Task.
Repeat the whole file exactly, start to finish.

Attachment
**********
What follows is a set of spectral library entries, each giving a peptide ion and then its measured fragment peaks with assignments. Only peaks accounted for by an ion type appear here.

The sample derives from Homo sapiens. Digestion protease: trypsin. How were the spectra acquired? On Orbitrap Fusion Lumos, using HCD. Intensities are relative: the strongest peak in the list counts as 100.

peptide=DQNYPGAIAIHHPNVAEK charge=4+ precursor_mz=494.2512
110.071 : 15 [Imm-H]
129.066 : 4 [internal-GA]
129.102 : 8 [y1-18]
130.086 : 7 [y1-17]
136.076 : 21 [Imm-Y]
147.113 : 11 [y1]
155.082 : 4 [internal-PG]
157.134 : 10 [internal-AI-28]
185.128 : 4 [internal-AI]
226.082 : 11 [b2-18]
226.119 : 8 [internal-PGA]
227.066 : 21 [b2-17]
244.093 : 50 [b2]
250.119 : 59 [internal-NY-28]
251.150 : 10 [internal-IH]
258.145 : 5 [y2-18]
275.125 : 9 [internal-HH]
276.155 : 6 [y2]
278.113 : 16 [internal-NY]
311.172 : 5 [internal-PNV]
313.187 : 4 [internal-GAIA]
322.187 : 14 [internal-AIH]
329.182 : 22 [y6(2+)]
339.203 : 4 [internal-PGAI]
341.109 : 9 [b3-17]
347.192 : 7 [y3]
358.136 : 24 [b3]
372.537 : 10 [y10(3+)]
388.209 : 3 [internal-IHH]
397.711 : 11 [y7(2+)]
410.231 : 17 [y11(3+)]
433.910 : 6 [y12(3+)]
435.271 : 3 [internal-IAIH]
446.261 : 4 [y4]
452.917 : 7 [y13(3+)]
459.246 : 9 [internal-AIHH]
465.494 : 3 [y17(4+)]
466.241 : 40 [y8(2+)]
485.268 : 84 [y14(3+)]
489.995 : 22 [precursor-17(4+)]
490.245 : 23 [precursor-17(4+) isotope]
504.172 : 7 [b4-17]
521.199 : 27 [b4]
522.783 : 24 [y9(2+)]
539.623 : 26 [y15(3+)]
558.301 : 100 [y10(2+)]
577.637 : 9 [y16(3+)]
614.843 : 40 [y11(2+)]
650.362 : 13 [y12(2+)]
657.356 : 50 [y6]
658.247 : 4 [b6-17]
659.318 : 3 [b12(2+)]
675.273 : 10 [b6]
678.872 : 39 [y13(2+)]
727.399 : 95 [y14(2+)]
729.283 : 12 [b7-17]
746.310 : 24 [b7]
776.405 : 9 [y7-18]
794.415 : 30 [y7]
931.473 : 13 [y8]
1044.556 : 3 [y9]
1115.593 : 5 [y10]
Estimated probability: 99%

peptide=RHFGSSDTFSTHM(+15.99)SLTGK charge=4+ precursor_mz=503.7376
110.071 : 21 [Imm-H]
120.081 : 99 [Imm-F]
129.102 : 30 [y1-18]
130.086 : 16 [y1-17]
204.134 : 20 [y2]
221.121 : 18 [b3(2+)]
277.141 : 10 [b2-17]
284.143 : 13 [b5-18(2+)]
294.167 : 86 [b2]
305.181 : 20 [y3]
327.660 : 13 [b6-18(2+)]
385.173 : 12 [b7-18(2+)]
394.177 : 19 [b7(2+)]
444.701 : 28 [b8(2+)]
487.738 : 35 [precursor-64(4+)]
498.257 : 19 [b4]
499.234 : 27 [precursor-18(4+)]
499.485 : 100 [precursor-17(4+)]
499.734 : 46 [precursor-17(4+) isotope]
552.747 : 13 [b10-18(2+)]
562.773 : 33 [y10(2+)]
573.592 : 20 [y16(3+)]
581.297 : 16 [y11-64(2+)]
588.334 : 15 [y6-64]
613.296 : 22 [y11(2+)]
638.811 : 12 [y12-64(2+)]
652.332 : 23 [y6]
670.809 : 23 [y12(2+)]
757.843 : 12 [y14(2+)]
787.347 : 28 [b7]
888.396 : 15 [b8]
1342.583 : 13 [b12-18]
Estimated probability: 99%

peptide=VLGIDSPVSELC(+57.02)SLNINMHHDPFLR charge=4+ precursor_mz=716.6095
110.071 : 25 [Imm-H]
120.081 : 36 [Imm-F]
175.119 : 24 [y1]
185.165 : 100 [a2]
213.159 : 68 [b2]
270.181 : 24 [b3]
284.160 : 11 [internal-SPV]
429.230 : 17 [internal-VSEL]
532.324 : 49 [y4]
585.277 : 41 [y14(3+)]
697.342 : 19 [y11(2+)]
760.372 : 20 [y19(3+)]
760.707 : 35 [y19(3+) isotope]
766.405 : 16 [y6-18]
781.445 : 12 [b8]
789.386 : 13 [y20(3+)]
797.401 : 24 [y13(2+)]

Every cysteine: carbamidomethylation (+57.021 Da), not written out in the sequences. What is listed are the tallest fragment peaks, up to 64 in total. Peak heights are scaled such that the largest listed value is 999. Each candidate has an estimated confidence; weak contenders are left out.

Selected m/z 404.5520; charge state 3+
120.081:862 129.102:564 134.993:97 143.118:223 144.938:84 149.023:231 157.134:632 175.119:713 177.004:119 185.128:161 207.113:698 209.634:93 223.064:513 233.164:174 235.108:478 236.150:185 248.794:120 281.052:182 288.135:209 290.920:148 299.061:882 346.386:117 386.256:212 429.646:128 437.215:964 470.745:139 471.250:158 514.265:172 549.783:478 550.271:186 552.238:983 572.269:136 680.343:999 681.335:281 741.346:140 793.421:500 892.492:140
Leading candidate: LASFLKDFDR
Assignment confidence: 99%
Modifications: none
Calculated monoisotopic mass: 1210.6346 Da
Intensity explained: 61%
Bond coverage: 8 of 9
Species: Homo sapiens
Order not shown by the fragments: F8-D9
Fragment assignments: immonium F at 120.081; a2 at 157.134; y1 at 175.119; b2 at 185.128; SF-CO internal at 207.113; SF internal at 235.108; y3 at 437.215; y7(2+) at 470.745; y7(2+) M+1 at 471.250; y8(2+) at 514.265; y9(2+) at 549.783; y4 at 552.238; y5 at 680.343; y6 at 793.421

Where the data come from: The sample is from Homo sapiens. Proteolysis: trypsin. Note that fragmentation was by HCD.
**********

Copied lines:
What follows is a set of spectral library entries, each giving a peptide ion and then its measured fragment peaks with assignments. Only peaks accounted for by an ion type appear here.

The sample derives from Homo sapiens. Digestion protease: trypsin. How were the spectra acquired? On Orbitrap Fusion Lumos, using HCD. Intensities are relative: the strongest peak in the list counts as 100.

peptide=DQNYPGAIAIHHPNVAEK charge=4+ precursor_mz=494.2512
110.071 : 15 [Imm-H]
129.066 : 4 [internal-GA]
129.102 : 8 [y1-18]
130.086 : 7 [y1-17]
136.076 : 21 [Imm-Y]
147.113 : 11 [y1]
155.082 : 4 [internal-PG]
157.134 : 10 [internal-AI-28]
185.128 : 4 [internal-AI]
226.082 : 11 [b2-18]
226.119 : 8 [internal-PGA]
227.066 : 21 [b2-17]
244.093 : 50 [b2]
250.119 : 59 [internal-NY-28]
251.150 : 10 [internal-IH]
258.145 : 5 [y2-18]
275.125 : 9 [internal-HH]
276.155 : 6 [y2]
278.113 : 16 [internal-NY]
311.172 : 5 [internal-PNV]
313.187 : 4 [internal-GAIA]
322.187 : 14 [internal-AIH]
329.182 : 22 [y6(2+)]
339.203 : 4 [internal-PGAI]
341.109 : 9 [b3-17]
347.192 : 7 [y3]
358.136 : 24 [b3]
372.537 : 10 [y10(3+)]
388.209 : 3 [internal-IHH]
397.711 : 11 [y7(2+)]
410.231 : 17 [y11(3+)]
433.910 : 6 [y12(3+)]
435.271 : 3 [internal-IAIH]
446.261 : 4 [y4]
452.917 : 7 [y13(3+)]
459.246 : 9 [internal-AIHH]
465.494 : 3 [y17(4+)]
466.241 : 40 [y8(2+)]
485.268 : 84 [y14(3+)]
489.995 : 22 [precursor-17(4+)]
490.245 : 23 [precursor-17(4+) isotope]
504.172 : 7 [b4-17]
521.199 : 27 [b4]
522.783 : 24 [y9(2+)]
539.623 : 26 [y15(3+)]
558.301 : 100 [y10(2+)]
577.637 : 9 [y16(3+)]
614.843 : 40 [y11(2+)]
650.362 : 13 [y12(2+)]
657.356 : 50 [y6]
658.247 : 4 [b6-17]
659.318 : 3 [b12(2+)]
675.273 : 10 [b6]
678.872 : 39 [y13(2+)]
727.399 : 95 [y14(2+)]
729.283 : 12 [b7-17]
746.310 : 24 [b7]
776.405 : 9 [y7-18]
794.415 : 30 [y7]
931.473 : 13 [y8]
1044.556 : 3 [y9]
1115.593 : 5 [y10]
Estimated probability: 99%

peptide=RHFGSSDTFSTHM(+15.99)SLTGK charge=4+ precursor_mz=503.7376
110.071 : 21 [Imm-H]
120.081 : 99 [Imm-F]
129.102 : 30 [y1-18]
130.086 : 16 [y1-17]
204.134 : 20 [y2]
221.121 : 18 [b3(2+)]
277.141 : 10 [b2-17]
284.143 : 13 [b5-18(2+)]
294.167 : 86 [b2]
305.181 : 20 [y3]
327.660 : 13 [b6-18(2+)]
385.173 : 12 [b7-18(2+)]
394.177 : 19 [b7(2+)]
444.701 : 28 [b8(2+)]
487.738 : 35 [precursor-64(4+)]
498.257 : 19 [b4]
499.234 : 27 [precursor-18(4+)]
499.485 : 100 [precursor-17(4+)]
499.734 : 46 [precursor-17(4+) isotope]
552.747 : 13 [b10-18(2+)]
562.773 : 33 [y10(2+)]
573.592 : 20 [y16(3+)]
581.297 : 16 [y11-64(2+)]
588.334 : 15 [y6-64]
613.296 : 22 [y11(2+)]
638.811 : 12 [y12-64(2+)]
652.332 : 23 [y6]
670.809 : 23 [y12(2+)]
757.843 : 12 [y14(2+)]
787.347 : 28 [b7]
888.396 : 15 [b8]
1342.583 : 13 [b12-18]
Estimated probability: 99%

peptide=VLGIDSPVSELC(+57.02)SLNINMHHDPFLR charge=4+ precursor_mz=716.6095
110.071 : 25 [Imm-H]
120.081 : 36 [Imm-F]
175.119 : 24 [y1]
185.165 : 100 [a2]
213.159 : 68 [b2]
270.181 : 24 [b3]
284.160 : 11 [internal-SPV]
429.230 : 17 [internal-VSEL]
532.324 : 49 [y4]
585.277 : 41 [y14(3+)]
697.342 : 19 [y11(2+)]
760.372 : 20 [y19(3+)]
760.707 : 35 [y19(3+) isotope]
766.405 : 16 [y6-18]
781.445 : 12 [b8]
789.386 : 13 [y20(3+)]
797.401 : 24 [y13(2+)]

Every cysteine: carbamidomethylation (+57.021 Da), not written out in the sequences. What is listed are the tallest fragment peaks, up to 64 in total. Peak heights are scaled such that the largest listed value is 999. Each candidate has an estimated confidence; weak contenders are left out.

Selected m/z 404.5520; charge state 3+
120.081:862 129.102:564 134.993:97 143.118:223 144.938:84 149.023:231 157.134:632 175.119:713 177.004:119 185.128:161 207.113:698 209.634:93 223.064:513 233.164:174 235.108:478 236.150:185 248.794:120 281.052:182 288.135:209 290.920:148 299.061:882 346.386:117 386.256:212 429.646:128 437.215:964 470.745:139 471.250:158 514.265:172 549.783:478 550.271:186 552.238:983 572.269:136 680.343:999 681.335:281 741.346:140 793.421:500 892.492:140
Leading candidate: LASFLKDFDR
Assignment confidence: 99%
Modifications: none
Calculated monoisotopic mass: 1210.6346 Da
Intensity explained: 61%
Bond coverage: 8 of 9
Species: Homo sapiens
Order not shown by the fragments: F8-D9
Fragment assignments: immonium F at 120.081; a2 at 157.134; y1 at 175.119; b2 at 185.128; SF-CO internal at 207.113; SF internal at 235.108; y3 at 437.215; y7(2+) at 470.745; y7(2+) M+1 at 471.250; y8(2+) at 514.265; y9(2+) at 549.783; y4 at 552.238; y5 at 680.343; y6 at 793.421

Where the data come from: The sample is from Homo sapiens. Proteolysis: trypsin. Note that fragmentation was by HCD.